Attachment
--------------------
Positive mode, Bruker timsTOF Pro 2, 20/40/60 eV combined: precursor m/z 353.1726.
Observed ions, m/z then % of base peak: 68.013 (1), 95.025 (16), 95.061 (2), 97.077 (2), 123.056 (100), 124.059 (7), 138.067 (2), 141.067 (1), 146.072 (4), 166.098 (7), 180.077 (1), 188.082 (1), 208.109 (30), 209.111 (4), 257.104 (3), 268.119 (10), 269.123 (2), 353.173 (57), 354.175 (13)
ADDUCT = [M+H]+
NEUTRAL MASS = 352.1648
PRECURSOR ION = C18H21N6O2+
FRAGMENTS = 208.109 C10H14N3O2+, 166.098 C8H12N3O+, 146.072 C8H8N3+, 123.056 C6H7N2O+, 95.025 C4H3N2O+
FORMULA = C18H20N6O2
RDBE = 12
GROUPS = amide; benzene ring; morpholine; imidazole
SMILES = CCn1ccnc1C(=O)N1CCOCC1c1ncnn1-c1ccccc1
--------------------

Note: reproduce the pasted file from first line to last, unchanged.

Positive mode, Bruker timsTOF Pro 2, 20/40/60 eV combined: precursor m/z 353.1726.
Observed ions, m/z then % of base peak: 68.013 (1), 95.025 (16), 95.061 (2), 97.077 (2), 123.056 (100), 124.059 (7), 138.067 (2), 141.067 (1), 146.072 (4), 166.098 (7), 180.077 (1), 188.082 (1), 208.109 (30), 209.111 (4), 257.104 (3), 268.119 (10), 269.123 (2), 353.173 (57), 354.175 (13)
ADDUCT = [M+H]+
NEUTRAL MASS = 352.1648
PRECURSOR ION = C18H21N6O2+
FRAGMENTS = 208.109 C10H14N3O2+, 166.098 C8H12N3O+, 146.072 C8H8N3+, 123.056 C6H7N2O+, 95.025 C4H3N2O+
FORMULA = C18H20N6O2
RDBE = 12
GROUPS = amide; benzene ring; morpholine; imidazole
SMILES = CCn1ccnc1C(=O)N1CCOCC1c1ncnn1-c1ccccc1